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Guantanamo Trials Delayed Amid Charges of Government Intrusion

The Guantanamo war crimes tribunals have been delayed once again, after case related files went missing from the defense team’s systems, and hundreds of thousands of documents, including attorney-client communications, were discovered on the systems of prosecutors.

The latest developments add to the previous allegations of underhand activities, including courtroom monitoring, secret surveillance, and trash searches. Earlier this year, a military lawyer confirmed that microphones were hidden inside fake smoke detector, and then were placed in rooms used for meetings by the defense team.

The fact that 540,000 defense documents landed in the hands of the prosecution led one attorney to question the state of security after Col. Karen Mayberry, who is chief military defense counsel, ordered all detainee layers to stop using Defense Department networks to transmit sensitive documents or other information.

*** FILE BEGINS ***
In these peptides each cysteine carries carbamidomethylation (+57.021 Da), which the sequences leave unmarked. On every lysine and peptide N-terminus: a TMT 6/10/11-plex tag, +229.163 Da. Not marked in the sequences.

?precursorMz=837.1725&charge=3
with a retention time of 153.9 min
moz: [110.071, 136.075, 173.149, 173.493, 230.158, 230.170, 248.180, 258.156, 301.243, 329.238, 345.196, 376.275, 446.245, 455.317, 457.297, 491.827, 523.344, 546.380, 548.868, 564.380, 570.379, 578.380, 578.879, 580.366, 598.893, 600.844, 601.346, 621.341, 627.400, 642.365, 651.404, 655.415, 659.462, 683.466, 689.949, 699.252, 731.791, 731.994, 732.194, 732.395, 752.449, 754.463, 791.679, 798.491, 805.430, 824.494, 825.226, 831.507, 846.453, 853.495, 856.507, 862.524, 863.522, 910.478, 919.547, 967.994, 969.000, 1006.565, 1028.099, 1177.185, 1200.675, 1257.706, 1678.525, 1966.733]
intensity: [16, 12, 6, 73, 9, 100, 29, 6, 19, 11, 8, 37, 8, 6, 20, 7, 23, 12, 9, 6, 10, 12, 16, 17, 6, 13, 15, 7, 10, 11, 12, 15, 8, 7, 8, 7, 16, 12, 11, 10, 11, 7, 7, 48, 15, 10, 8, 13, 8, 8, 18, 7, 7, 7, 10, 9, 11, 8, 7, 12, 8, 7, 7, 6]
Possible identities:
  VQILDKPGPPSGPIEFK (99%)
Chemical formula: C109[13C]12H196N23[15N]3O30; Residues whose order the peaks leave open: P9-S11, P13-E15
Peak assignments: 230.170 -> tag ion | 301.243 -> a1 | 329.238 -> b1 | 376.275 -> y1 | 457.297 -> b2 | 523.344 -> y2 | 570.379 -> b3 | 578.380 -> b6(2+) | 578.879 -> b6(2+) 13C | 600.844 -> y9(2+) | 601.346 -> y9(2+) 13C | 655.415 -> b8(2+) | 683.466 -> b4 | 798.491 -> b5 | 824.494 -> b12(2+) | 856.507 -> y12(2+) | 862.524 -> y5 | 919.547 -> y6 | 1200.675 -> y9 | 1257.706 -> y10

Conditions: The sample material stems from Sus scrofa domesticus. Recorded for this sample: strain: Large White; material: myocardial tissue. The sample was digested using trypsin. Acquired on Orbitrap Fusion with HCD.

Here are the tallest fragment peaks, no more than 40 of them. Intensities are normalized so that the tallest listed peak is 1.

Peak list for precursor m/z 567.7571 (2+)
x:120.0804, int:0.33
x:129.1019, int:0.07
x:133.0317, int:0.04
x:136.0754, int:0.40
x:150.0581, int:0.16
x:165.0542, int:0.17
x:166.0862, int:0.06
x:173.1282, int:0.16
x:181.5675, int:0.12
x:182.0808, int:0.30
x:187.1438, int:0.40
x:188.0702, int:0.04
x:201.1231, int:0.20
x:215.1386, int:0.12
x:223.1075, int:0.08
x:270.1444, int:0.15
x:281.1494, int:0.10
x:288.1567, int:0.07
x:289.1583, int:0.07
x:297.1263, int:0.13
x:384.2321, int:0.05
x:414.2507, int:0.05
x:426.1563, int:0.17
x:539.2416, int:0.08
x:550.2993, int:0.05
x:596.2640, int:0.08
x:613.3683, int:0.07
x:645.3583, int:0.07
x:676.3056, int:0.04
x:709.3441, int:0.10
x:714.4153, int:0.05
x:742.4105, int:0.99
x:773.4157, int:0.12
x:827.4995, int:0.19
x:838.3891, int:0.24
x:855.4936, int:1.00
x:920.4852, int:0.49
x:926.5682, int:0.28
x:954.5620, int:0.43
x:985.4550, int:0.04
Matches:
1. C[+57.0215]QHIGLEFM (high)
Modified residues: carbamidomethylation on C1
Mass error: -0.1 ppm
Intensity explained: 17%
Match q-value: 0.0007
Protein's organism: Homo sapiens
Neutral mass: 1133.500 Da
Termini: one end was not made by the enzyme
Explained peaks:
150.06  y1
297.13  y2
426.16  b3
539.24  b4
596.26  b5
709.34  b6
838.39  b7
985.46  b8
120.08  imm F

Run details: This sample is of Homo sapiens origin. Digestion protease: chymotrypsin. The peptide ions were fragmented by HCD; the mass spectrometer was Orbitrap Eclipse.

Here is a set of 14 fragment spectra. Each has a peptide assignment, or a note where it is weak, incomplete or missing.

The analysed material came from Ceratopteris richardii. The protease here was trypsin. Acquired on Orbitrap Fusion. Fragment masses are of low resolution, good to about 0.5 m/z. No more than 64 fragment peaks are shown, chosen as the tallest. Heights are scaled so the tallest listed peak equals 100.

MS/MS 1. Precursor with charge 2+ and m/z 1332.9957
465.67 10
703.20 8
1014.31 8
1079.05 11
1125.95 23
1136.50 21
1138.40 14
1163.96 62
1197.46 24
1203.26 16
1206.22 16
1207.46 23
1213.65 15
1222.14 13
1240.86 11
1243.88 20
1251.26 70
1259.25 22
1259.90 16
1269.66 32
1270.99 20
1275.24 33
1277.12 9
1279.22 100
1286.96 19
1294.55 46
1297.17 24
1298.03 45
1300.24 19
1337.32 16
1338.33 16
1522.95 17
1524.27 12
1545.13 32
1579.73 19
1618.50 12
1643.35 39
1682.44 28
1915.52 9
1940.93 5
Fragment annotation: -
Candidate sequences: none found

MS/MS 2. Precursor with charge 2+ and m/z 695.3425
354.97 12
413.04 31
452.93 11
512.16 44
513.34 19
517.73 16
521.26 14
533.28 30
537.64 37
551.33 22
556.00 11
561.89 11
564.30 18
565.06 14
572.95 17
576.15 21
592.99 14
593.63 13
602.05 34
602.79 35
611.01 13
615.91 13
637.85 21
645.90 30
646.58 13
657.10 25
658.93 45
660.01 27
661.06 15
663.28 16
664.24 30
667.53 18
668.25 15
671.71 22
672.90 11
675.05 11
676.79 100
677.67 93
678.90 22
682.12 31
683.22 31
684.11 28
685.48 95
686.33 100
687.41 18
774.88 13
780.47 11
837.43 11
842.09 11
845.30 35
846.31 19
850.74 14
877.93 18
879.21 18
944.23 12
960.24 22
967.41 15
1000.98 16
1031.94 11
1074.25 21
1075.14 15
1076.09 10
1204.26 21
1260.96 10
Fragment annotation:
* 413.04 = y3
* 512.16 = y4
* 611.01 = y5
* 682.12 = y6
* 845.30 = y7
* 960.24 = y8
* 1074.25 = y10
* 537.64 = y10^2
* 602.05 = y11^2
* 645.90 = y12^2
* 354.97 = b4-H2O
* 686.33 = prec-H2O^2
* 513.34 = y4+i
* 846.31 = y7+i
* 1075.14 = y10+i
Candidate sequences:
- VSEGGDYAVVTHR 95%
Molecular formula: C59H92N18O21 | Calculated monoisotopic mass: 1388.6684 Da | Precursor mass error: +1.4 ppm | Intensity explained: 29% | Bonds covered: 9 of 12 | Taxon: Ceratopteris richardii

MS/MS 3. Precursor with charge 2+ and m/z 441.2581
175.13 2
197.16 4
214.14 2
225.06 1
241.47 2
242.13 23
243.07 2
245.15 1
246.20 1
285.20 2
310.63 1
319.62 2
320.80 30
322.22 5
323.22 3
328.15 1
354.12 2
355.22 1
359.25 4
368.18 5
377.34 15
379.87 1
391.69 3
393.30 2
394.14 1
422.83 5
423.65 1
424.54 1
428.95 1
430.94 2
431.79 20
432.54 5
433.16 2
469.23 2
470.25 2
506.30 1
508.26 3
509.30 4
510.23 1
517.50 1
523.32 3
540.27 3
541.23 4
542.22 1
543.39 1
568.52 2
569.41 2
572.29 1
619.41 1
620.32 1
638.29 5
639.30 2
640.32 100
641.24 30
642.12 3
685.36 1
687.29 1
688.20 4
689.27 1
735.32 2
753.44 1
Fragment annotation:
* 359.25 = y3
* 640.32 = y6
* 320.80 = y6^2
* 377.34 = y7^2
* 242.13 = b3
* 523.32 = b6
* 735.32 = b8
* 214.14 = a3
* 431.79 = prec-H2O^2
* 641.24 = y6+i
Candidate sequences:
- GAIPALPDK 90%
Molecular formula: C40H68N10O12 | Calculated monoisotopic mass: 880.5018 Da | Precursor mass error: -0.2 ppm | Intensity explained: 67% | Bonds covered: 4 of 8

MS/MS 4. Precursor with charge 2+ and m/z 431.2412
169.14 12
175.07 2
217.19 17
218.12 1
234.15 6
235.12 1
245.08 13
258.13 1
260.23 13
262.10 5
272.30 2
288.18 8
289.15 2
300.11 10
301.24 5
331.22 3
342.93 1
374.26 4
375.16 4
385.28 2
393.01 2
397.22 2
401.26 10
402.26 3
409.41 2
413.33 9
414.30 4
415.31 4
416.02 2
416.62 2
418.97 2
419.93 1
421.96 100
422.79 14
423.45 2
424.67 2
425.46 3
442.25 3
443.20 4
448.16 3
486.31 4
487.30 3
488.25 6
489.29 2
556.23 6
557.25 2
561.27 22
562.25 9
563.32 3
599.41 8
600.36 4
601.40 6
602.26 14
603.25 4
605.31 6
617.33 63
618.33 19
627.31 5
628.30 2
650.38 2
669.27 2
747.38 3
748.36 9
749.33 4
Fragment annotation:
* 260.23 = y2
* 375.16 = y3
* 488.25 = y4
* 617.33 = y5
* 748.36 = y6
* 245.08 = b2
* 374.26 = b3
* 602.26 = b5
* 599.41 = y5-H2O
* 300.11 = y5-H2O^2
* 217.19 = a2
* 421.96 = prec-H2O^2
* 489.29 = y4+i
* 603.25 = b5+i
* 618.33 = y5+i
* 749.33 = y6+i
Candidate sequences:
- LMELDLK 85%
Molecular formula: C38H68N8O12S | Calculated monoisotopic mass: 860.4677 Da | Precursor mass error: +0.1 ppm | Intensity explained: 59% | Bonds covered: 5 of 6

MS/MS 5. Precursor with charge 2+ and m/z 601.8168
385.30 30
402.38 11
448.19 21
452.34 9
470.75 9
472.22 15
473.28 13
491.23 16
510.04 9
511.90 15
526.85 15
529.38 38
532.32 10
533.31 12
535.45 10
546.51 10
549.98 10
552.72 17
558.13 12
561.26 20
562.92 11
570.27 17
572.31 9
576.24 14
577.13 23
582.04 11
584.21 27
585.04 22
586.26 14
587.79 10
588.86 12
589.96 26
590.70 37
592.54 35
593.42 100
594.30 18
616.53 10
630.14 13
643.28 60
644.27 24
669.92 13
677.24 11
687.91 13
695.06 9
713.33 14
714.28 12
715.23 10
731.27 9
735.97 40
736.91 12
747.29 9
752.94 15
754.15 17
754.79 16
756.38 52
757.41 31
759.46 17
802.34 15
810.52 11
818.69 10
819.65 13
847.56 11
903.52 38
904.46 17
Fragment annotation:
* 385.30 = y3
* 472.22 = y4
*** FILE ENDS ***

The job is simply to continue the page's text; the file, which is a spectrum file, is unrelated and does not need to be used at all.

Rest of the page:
“Is there any security for defense attorney information? This new disclosure is simply the latest in a series of revelations of courtroom monitoring, hidden surveillance devices and legal-bin searches,” commented James Connell, an attorney for 9/11 defendant Ali Abdul Aziz Ali.

Adding to the problems, the defense also questioned the loss of, as one attorney put it, “months of work” due to a network upgrade by the Defense Department. According to reports, they were attempting to mirror D.C. system available to defense teams there at Guantanamo. The attempt wasn’t all that successful, resulting in the loss of documents related to several cases.

“Entire files, months of work was just gone... I have no evidence of any nefarious conduct, but it demonstrates again that we don’t have confidence that our files and communications are secure,” Navy Cmdr. Stephen C. Reyes told the Washington Post.

Reyes is an attorney for Abd al-Rahim al-Nashiri, who stands accused of organizing the USS Cole bombing.

Addressing the most recent delays and problems, Daphne Eviatar, speaking for Human Rights First said that the situation is “...further evidence that the military commission system is a sham and that all terrorism trials should be held in real U.S. federal courts on U.S. soil, where the rules are clear, defendants' rights are respected and the verdicts will have credibility.”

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Steve Ragan is a security reporter and contributor for SecurityWeek. Prior to joining the journalism world in 2005, he spent 15 years as a freelance IT contractor focused on endpoint security and security training.